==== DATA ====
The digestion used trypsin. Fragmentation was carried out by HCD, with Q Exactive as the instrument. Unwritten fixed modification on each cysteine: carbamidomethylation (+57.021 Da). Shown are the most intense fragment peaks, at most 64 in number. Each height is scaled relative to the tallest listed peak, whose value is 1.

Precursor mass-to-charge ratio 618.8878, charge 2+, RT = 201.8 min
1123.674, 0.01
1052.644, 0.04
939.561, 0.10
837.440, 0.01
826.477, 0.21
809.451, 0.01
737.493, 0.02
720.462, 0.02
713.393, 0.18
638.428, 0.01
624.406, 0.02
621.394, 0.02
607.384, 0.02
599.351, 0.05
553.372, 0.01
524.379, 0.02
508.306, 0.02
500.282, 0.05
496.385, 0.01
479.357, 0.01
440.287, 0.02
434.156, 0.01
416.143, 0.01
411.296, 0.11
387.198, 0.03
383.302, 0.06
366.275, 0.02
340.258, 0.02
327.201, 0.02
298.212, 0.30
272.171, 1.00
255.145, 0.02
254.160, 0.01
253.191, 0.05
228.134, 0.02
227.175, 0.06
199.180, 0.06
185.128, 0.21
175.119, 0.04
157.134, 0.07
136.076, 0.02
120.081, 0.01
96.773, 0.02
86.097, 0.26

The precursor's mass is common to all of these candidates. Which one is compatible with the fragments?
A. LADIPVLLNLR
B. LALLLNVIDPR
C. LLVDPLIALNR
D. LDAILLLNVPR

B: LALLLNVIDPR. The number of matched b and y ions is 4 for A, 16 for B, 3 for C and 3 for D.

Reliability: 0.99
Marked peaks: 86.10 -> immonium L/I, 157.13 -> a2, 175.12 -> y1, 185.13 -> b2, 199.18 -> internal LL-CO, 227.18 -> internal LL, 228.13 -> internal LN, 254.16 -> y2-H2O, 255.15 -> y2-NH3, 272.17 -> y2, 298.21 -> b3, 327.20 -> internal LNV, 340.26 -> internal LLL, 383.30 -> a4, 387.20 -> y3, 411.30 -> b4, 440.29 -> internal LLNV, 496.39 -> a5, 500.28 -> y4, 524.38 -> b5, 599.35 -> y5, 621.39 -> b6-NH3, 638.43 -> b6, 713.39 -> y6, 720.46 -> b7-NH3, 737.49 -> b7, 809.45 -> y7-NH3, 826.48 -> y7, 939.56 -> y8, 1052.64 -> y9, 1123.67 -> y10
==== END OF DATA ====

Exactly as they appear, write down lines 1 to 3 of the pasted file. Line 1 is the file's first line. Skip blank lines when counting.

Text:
The digestion used trypsin. Fragmentation was carried out by HCD, with Q Exactive as the instrument. Unwritten fixed modification on each cysteine: carbamidomethylation (+57.021 Da). Shown are the most intense fragment peaks, at most 64 in number. Each height is scaled relative to the tallest listed peak, whose value is 1.

Precursor mass-to-charge ratio 618.8878, charge 2+, RT = 201.8 min
1123.674, 0.01